Love for Your Brother What You Love for Yourself
On the authority of Abu Hamzah Anas bin Malik (may Allah be pleased with him) - the servant of the Messenger of Allah (peace and blessings of Allah be upon him) - that the Prophet (peace and blessings of Allah be upon him) said :
"None of you will believe until you love for your brother what you love for yourself."
Related by Bukhari & Muslim
عـن أبي حـمـزة أنـس بـن مـالـك رضي الله عـنـه، خــادم رسـول الله ، عن النبي قــال:
لا يـُؤمـن أحـدكـم حـتي يـُحـب لأخـيـه مــا يـُحـبـه لـنـفـسـه.
رواه البخاري:13، ومسلم:45.
Written commentary compiled by volunteers utilizing Sh. Jamaal Diwan's audio commentary above and English translation of Ibn Daqiq Al-Id's commentary on The Forty Hadith of Imam al-Nawawi.
This hadith is strongly correlated with the Golden Rule which is “do as to others what you want to yourself” and that is to love for your brother what you love for yourself. In this society, we live where people are shy to give advice or get offended to accept advice. When in reality, we should be welcoming in accepting other’s advice and give advice in the best way. This is essential for the fabric of the community and for your personal self.
Accepting the Truth
Is it possible to be better than someone else? There is an authentic narration mentioned in Al Hakim where a companion asks the Prophet (pbuh), “Oh Messenger of Allah, you have seen what is bestowed upon me from beauty, and because of that beauty that has been bestowed upon me, I don’t like anyone else to look better than me. Is that arrogance? Is that transgression?”
The Prophet (pbuh) responds saying, “No, that’s not transgression, that’s not arrogance. What is arrogance or transgression is to the reject the truth when faced with it and to look down on people.”
Based on this response, one of the characteristics of a believer is to accept the truth when they are confronted with it. So, when talking about loving for a brother what you love for yourself, that’s shouldn’t be an issue.
Flaws in Others
Another part of loving your brother what you love for yourself is really pushing the person to seek to rectify the flaws of others. Sometimes when we see flaws for others, instead of hoping, striving, and working toward rectify their difficulties in flaws, we actually exploit them. We take advantage of them and make ourselves feel better. This is actually a disease in the heart that we need to see someone to do something bad in order for us to feel good. Rather, we should fix their problems and love for them to able to grow in their relationship with Allah.
Hassad (Envy) & Ghibta (Jealousy)
Hassad is where you see something good in someone, and not only do you want it, but you want them to lose it. Whereas ghibta is you see that good in someone else, and you want it, but you want it without them losing it. So, if we feel like we want someone else to lose the good that they have, then that’s actually a problem in our belief, in the way that we look at our brother or our sister. It’s a problem in our love for our brother or our sister, and it’s contradictory to the meaning of this hadith.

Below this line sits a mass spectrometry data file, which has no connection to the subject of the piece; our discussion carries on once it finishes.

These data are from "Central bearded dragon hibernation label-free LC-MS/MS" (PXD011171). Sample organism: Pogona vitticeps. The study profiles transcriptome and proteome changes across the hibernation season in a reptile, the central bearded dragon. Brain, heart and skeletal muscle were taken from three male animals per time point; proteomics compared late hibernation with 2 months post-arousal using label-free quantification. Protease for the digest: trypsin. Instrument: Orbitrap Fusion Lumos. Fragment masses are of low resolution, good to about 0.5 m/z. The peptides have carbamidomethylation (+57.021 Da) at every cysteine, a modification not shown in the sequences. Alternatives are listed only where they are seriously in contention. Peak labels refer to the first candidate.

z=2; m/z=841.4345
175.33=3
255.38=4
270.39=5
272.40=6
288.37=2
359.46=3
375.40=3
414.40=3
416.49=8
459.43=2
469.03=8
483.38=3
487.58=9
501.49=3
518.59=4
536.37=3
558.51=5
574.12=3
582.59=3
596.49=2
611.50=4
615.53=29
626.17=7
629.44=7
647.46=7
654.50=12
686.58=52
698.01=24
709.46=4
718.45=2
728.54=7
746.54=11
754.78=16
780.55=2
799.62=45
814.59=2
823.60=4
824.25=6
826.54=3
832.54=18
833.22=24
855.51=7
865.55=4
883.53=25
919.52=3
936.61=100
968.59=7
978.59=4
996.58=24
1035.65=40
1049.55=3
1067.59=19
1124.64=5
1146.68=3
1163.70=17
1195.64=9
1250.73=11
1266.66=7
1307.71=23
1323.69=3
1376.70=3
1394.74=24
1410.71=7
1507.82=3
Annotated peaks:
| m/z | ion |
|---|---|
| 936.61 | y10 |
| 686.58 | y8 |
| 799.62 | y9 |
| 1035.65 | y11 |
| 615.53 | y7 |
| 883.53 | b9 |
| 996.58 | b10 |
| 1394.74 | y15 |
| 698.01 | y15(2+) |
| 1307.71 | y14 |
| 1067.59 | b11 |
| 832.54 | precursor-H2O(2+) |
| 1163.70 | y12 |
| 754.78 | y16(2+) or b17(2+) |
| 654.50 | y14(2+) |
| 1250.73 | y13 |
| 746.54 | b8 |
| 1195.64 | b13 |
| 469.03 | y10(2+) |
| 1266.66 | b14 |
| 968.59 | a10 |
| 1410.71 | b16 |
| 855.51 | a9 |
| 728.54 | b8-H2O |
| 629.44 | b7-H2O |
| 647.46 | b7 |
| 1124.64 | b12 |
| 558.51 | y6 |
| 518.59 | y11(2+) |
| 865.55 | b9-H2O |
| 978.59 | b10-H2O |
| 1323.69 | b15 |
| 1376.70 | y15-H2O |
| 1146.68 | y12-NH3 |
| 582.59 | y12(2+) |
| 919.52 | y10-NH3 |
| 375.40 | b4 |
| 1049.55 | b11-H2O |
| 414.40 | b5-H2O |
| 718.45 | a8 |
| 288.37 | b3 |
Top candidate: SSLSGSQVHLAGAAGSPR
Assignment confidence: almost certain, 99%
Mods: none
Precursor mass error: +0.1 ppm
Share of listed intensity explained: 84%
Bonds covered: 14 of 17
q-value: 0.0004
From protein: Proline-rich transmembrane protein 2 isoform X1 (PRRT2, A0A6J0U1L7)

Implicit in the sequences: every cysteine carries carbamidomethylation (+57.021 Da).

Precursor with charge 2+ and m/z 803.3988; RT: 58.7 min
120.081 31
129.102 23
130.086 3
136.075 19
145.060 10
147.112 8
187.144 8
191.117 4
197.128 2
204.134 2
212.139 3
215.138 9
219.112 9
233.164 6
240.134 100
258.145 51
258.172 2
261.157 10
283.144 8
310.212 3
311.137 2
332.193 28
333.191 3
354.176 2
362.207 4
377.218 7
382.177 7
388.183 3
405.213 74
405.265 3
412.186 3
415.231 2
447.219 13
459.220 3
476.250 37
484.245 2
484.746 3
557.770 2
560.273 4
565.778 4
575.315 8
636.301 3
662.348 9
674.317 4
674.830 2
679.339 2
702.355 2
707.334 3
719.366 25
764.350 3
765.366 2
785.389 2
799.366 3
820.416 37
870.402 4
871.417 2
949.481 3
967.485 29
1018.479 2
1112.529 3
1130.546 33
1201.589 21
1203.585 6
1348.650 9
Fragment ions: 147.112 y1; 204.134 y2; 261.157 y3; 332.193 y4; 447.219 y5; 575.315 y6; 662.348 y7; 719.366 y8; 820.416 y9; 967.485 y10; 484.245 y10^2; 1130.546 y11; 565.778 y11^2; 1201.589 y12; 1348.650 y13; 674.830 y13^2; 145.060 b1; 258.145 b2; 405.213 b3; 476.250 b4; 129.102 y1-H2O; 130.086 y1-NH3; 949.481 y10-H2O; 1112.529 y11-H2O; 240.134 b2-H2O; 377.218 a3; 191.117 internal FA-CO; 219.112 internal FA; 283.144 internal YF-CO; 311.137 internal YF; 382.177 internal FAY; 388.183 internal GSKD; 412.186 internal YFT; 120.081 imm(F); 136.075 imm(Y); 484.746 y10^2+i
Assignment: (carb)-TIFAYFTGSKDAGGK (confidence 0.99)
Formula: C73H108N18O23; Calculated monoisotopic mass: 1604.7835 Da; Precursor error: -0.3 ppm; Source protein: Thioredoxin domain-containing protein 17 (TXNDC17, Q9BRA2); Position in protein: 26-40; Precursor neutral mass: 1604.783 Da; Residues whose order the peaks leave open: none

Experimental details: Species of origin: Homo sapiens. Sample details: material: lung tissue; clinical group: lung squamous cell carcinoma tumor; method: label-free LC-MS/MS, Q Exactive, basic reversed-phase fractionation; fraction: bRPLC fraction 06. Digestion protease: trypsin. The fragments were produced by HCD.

Beyond the Translation
In the translation, it says “true belief” because we shouldn’t say that someone that does not attain this station is no longer a believer. They are a believer; they just haven’t reached that high level of faith. Another part of the hadith says “akhi” but some commentators say it’s not just “his brother”, it’s very general. This means it’s not just to Muslims, but all of humanity. Therefore for the person to receive true faith they have to love their brother in humanity, Muslim or non-Muslim, what they love for themselves. This is a very high level of spirituality and selflessness the true believer should seek.
Another characteristic of this hadith is wanting the brother to have what you have and even better. This doesn’t let us feel this scarcity mindset, and part of that is that it is a manifestation of us realizing that Allah is endless in His bounty. Sometimes when you look at what others have, we have that disease that makes us think that if they have it, then we can’t. However, Allah (swt) is endless in His bounty and endless in His generosity, even infinite in these qualities. Allah swt can give and take as He pleases so it shouldn’t make a difference if someone else has something as well.
Holding yourself accountable is also an essential characteristic. You hold yourself accountable and question yourself about your feelings towards your brother, sister, or humanity and why you feel that way. We should seek to attain this level, to have this love towards a cause. This cause is a principle that we love and we know that Allah can give and He is bountiful, and not by anything else. For example, Imam Shafi’i said that he would love for people to learn this knowledge and that none of it would be attributed to him; which shows how beautiful his character was.
May Allah (swt) to beautify our character and forgive us for our sins and our shortcomings, and to help us love for our brothers what we love for ourselves. A closing story of Malcolm X, he was encountered by this hadith. He thought it was profound but didn’t know it was a hadith, yet stuck with him for the rest of his life. This is how the examples of Prophet Muhammad (peace and blessings of Allah be upon him) should be, because these are timeless, amazing, beautiful, and expansive wisdoms that should stick with us and affect us with the way we look at life and the way we deal with others.